'Felt like someone was drilling into my bones': Pasco woman stung by venomous puss caterpillar

Don't be fooled by their fuzzy wuzzy appearance: those seemingly harmless caterpillars pack a painful sting.

The University of Florida says the puss caterpillar is common in the Sunshine State, and can be found in states as far north as New Jersey and as far west as Arizona.

Known as one of the most venomous caterpillars in the U.S., a 2014 report by National Geographic stated that this caterpillar’s fluffy-looking “hair” actually hides small, sharp spines that “stick in your skin." 

Experts say the sting of a puss caterpillar can cause pain greater than the sting of a bee or a jellyfish. Some people unlucky enough to be stuck by the puss caterpillar’s spines feel a fire-like itching and burning. Those even less lucky – who already suffer from hay fever, asthma or other allergies - may need medical treatment for their reaction to the poison.

Bri Oteri of Dade City, Florida recently posted on Facebook about being hospitalized after being stung by a puss caterpillar.

"I was leaning on this wooden fence and immediately felt my wrist burning," she wrote in a post that has been shared more than 39,000 times. "I started screaming for my brother to get it off me. He had no clue what was. It felt like fire ants in that moment. I looked down and saw this fuzzy thing moving across the wood." 

She said after an EMT cleaned her up, she went about her morning. Later on, the pain struck again through her chest and all the way up her arm. Oteri immediately went to the emergency room.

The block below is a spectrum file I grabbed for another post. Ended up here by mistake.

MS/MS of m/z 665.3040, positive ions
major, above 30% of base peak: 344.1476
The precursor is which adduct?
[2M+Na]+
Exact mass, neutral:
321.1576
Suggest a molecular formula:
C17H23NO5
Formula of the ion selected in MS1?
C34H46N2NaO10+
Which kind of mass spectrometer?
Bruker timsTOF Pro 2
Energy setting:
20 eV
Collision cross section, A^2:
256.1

"Morphine didn’t even touch the pain. I cried and pleaded with God for hours to make it stop. I’ve had 2 C-sections, other surgeries, and nothing came close to the pain. It felt like someone was drilling into my bones."

"It's not an instantaneous shock of a hornet or wasp, but it builds for a long time in a frightening way," said David Wagner, an entomologist at the University of Connecticut, in an interview with USA TODAY. "No one expects stings to gain in impact or discomfort, and these will, even up to an hour later. It packs quite a wallop."

One way to decrease pain is by removing the caterpillar’s venom-filled spines, which those stung can do by covering the affected area with tape and then peeling it off. Wagner also says you should immediately take a shower after coming into contact with one.

"Wash away the hairs and cool down," Wagner said. "That may help the allergenic reaction."

He also recommends washing your clothes as well, since a few hairs or spines might remain.

The Florida Poison Information Center in Tampa also advises to “apply ice packs to reduce the stinging sensation, and follow with a paste of baking soda and water."

FOX 35 Orlando contributed to this report.